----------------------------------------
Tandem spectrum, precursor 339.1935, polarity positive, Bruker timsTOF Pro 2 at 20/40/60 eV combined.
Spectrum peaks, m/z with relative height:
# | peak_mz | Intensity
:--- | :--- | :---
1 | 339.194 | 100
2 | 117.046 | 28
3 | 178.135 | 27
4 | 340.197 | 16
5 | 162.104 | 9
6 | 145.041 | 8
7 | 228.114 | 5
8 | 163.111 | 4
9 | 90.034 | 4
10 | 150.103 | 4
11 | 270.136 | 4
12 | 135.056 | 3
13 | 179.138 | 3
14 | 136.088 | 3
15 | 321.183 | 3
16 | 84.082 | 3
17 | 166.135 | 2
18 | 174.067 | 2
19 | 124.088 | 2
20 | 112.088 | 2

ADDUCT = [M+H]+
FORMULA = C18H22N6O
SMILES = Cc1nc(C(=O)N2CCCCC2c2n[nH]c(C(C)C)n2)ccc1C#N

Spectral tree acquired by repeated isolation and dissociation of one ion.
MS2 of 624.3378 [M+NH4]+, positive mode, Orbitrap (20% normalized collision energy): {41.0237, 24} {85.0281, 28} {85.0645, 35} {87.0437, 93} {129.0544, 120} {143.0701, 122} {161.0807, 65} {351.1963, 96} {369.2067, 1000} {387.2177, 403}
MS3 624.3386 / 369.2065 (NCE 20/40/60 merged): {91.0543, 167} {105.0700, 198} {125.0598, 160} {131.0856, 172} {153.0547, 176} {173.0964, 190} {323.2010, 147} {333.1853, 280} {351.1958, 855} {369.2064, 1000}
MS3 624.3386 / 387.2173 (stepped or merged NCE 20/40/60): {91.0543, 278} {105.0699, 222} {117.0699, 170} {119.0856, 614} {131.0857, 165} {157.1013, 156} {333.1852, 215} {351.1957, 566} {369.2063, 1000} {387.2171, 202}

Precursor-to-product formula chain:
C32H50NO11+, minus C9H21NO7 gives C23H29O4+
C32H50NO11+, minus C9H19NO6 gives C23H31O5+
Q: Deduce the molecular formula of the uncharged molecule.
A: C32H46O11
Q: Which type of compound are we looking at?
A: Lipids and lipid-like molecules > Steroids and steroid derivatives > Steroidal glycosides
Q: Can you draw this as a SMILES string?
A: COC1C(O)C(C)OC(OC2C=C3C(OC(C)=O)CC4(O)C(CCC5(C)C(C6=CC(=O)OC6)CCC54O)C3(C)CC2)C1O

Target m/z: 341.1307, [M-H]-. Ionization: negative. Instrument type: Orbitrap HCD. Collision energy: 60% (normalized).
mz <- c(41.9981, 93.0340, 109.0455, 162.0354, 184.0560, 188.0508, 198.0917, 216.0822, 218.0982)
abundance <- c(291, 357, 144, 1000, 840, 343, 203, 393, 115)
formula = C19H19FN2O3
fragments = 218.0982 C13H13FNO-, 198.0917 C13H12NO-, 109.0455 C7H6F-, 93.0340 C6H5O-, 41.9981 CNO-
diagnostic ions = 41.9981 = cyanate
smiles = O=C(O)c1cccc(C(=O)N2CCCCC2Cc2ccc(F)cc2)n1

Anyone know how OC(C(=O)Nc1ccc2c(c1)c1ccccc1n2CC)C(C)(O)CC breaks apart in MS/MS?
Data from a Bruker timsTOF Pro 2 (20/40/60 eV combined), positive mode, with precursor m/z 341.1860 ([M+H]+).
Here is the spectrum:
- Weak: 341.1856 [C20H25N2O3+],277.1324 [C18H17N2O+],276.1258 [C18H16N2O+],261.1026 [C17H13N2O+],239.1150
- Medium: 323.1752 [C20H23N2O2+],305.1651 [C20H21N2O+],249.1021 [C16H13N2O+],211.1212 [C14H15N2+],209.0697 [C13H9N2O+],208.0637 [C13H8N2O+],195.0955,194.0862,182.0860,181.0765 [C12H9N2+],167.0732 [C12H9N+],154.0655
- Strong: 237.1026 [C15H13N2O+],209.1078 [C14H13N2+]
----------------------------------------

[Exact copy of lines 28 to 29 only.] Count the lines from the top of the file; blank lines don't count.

Spectral tree acquired by repeated isolation and dissociation of one ion.
MS2 of 624.3378 [M+NH4]+, positive mode, Orbitrap (20% normalized collision energy): {41.0237, 24} {85.0281, 28} {85.0645, 35} {87.0437, 93} {129.0544, 120} {143.0701, 122} {161.0807, 65} {351.1963, 96} {369.2067, 1000} {387.2177, 403}